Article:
Teaching EFL in CH


In general, quality private language schools require a TEFL/ TESOL Certificate (see below). Some method schools do not require this qualification but may require that you follow their own training course, which sometimes means unpaid teaching hours. The pay rates may be below that offered by schools requiring a TEFL qualification.

State schools require local pedagogical qualifications, (and they really mean local, it is different in every canton). However, on account of the current lack of qualified teachers in state schools there may be a few openings. It is probably worth contacting the Kantonsschule / Gymnasium or Berufsschule / Ecole Professionelle as well as the state supported schools for adult education: the Volkshochschule / Université Populaire in the area you wish to work in. 

Many state schools of further education will accept a bachelors and masters degree as equivalent to a similar level degree from a Swiss teacher training college, but you should get confirmation of this fact.  They require that you speak the local language, but not necessarily at a very high level.


Most respected TEFL courses provide training in different TEFL/TESOL methodologies. They normally involve about 100+ classroom hours and have a practical training component. The certificates indicated below are recognised by most language schools in Switzerland.

Certificate in English Language Teaching to Adults

The most well-known worldwide qualification is the Certificate in English Language Teaching to Adults. It is administered by the University of Cambridge Local Examinations Syndicate in the UK. This certificate program is available through language institutes and British Council offices throughout the world. Their website provides information on the CELTA. For information about CELTA courses in Switzerland, see the most updated version of a paper written by John Potts which explains the CELTA in the Swiss context.

Trinity TESOL certificate

Like the CELTA program, Trinity courses are available around the world, and each adheres to a standard syllabus. The certificate is run by Trinity College London. For more information see their website. (Training courses are currently unavailable in Switzerland.)

International House Certificate in Teaching English as a Foreign Language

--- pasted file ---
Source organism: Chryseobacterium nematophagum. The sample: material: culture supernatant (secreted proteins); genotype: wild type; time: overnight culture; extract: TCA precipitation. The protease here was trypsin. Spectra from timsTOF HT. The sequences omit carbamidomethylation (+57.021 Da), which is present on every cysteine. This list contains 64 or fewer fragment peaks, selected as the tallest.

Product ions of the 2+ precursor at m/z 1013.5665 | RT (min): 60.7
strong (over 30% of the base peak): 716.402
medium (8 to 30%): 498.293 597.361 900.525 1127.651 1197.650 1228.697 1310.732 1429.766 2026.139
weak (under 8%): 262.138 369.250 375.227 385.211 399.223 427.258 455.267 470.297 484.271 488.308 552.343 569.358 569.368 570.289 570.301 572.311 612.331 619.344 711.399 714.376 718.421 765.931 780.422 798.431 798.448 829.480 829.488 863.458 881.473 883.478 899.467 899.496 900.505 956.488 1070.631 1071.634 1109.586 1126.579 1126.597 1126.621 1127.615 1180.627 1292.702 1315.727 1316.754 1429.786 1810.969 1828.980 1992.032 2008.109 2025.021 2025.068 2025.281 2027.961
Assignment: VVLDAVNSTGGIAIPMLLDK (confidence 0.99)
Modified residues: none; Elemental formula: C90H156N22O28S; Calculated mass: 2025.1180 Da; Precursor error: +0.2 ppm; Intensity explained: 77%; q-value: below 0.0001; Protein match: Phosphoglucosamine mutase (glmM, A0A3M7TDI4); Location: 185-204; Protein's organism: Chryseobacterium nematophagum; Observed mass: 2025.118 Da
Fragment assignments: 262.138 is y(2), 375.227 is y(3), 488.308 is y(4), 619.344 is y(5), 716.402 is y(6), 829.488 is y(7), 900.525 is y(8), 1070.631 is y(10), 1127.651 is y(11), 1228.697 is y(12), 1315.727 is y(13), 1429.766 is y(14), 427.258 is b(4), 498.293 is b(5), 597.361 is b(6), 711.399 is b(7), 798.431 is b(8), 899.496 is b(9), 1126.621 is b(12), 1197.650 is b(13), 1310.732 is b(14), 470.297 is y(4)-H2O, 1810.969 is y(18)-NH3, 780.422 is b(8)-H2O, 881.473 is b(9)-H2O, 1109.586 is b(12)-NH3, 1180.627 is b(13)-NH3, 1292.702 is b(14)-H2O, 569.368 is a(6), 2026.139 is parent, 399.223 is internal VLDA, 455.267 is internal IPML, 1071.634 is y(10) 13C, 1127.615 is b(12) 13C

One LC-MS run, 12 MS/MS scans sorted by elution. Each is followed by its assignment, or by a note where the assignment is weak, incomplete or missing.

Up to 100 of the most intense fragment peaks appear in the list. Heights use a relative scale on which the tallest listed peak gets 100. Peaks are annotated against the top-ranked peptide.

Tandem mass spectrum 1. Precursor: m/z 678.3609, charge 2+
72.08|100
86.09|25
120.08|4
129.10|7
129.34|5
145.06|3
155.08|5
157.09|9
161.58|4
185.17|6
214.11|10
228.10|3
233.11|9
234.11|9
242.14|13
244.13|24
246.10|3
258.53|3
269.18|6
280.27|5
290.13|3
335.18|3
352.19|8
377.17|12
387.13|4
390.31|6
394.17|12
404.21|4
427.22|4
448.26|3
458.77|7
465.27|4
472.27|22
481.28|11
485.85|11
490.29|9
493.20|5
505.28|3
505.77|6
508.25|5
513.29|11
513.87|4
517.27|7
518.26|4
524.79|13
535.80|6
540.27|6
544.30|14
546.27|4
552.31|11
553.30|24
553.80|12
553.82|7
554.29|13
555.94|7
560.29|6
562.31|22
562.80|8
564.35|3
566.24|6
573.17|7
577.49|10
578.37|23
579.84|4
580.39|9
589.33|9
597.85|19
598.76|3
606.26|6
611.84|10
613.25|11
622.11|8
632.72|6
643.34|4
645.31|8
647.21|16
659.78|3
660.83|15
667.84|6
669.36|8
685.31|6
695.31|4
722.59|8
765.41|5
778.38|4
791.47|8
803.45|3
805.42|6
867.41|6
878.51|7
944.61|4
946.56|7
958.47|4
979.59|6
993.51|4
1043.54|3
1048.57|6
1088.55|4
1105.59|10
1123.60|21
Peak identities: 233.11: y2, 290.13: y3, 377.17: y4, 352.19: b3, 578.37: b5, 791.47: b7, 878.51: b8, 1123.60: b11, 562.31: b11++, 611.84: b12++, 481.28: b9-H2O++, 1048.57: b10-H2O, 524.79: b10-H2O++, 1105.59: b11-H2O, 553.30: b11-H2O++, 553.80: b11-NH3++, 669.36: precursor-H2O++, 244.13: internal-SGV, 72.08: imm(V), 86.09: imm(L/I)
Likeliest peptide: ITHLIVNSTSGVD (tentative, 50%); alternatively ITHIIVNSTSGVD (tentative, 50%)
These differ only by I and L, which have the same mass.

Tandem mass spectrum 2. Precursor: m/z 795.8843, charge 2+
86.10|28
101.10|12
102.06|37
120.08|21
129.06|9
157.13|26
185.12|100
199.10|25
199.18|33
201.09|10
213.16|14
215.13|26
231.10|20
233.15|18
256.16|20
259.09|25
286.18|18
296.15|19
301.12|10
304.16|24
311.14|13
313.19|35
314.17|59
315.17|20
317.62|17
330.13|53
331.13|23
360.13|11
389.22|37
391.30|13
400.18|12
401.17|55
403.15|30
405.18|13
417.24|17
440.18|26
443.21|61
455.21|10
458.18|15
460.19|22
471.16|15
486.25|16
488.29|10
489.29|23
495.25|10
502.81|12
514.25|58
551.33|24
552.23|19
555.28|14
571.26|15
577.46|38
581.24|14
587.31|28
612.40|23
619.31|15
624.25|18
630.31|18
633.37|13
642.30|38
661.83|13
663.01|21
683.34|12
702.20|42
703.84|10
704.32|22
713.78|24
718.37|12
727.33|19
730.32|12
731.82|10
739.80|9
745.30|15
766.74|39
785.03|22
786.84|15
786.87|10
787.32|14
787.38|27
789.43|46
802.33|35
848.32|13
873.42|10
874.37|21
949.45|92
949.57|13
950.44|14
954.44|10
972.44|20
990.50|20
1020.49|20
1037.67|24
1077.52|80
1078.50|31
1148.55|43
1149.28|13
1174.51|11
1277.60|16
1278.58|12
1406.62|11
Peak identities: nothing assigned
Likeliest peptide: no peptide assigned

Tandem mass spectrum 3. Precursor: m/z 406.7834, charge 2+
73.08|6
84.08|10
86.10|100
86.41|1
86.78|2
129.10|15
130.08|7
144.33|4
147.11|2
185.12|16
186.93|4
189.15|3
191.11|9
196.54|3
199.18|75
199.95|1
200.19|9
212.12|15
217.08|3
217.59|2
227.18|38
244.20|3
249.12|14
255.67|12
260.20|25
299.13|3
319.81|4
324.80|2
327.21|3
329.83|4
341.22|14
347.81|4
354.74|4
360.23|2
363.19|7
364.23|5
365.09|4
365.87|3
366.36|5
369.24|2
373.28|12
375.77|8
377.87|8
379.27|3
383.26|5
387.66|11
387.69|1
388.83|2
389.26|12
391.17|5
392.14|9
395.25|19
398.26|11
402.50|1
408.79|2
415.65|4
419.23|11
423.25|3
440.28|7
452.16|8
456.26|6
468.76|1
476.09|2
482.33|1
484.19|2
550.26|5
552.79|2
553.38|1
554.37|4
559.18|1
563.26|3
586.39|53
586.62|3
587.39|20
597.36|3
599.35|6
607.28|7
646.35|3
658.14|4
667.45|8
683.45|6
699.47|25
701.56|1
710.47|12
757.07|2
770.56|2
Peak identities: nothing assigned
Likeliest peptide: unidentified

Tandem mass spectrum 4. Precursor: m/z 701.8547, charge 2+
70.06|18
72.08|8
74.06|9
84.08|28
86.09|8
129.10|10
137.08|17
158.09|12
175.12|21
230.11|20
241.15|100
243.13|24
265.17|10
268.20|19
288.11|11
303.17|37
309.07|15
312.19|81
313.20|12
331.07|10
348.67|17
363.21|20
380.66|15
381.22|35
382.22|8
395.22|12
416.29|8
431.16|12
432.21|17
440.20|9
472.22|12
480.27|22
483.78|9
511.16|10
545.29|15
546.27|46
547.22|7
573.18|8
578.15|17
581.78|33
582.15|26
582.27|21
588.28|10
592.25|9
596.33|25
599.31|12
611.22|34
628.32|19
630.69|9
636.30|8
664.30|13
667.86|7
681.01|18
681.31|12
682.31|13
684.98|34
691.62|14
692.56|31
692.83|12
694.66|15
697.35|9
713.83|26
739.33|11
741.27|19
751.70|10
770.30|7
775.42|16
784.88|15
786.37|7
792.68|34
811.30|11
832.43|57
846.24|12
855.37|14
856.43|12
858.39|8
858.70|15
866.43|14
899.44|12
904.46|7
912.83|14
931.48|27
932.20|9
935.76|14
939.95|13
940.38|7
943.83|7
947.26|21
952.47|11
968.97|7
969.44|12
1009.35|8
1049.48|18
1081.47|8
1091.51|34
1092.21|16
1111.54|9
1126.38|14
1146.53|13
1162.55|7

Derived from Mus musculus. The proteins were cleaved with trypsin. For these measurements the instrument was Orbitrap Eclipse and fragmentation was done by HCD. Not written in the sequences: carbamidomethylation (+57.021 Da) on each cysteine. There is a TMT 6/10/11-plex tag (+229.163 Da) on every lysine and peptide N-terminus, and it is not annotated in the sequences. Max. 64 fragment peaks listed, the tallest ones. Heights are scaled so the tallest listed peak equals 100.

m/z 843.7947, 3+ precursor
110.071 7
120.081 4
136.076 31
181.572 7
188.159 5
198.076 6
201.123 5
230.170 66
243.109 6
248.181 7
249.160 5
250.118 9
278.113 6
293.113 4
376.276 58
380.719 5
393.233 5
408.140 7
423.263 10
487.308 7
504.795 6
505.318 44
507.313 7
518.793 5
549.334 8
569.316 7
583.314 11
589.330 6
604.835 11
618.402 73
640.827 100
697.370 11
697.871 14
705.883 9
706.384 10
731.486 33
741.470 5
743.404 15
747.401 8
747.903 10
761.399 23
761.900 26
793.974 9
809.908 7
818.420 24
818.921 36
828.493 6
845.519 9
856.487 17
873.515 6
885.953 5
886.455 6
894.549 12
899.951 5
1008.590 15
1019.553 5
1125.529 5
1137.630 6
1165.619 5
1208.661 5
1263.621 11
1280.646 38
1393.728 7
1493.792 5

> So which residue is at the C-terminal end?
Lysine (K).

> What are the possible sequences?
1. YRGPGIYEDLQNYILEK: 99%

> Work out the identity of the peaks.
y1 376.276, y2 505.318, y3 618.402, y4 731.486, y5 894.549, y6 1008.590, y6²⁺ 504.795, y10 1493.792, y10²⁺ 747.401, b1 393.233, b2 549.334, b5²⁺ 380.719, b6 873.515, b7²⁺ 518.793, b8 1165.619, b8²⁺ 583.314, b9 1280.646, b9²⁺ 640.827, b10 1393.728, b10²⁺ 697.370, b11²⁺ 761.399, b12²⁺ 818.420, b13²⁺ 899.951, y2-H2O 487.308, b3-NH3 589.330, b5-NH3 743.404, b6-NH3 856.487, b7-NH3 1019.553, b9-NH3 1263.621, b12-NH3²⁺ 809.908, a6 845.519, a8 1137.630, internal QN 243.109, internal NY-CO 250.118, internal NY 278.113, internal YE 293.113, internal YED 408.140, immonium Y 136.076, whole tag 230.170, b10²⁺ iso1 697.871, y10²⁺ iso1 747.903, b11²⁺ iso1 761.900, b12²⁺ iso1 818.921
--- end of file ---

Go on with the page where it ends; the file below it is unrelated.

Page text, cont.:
For more information on the International House Certificate in Teaching English as a Foreign Language (IHCTEFL) please see their website. (Training courses are currently unavailable in Switzerland.)

SIT Graduate Institute TESOL Certificate

SIT TESOL Certificate is mostly American-based but a few courses are located outside the USA. For more information please see their website (Training courses currently unavailable in Switzerland)

American & Canadian English in the TEFL industry in Switzerland

American English is generally absent in private or public schools. But there are some requests for one-to-ones or for TOEFL preparation courses. Berlitz is also just about everywhere in Europe. Otherwise, if you are agreeable to teaching what is in the British course book, possibly telling students it is different in American English, most schools are more interested in having a qualified and experienced native speaker than in whether they are British or American. 

Finding Work

1. The Market

The English language teaching market in Switzerland is mostly freelance, so positions become available at short notice. A number of private language schools advertise open positions on the ETAS web site, which is known as an excellent way to attract quality applicants.

Many EFL teachers work for several schools in order to have a salary on par with Swiss living standards. Full-time EFL teaching positions are rare and are most often given to teachers who have the RSA DELTA or their master’s (preferably in TESOL), depending on the type of educational institution.

In some cases schools may ask you to give a “demo” lesson or “try” you out with a ” wait-and-see-attitude”. They may hire CELTA or TESOL certificate holders without experience, depending on market conditions.

Zurich has the greatest number of private language schools, but Basel may offer more opportunities as  many of the pharmaceutical companies are located there. Though the majority of language schools in Switzerland are teacher-owned, they remain relatively small. The turnover rate of teachers is also higher than in other branches on account of the flexible timetables and the high mobility of expats.

What qualifies as full-time teaching

Cantons and schools vary in how they define full-time work.  It seems to range from 22 – 33 teaching hours a week.  We recommend checking with the particular institution you work for, or seek to work for, to clarify how they define a 100% position.

2. Work Permits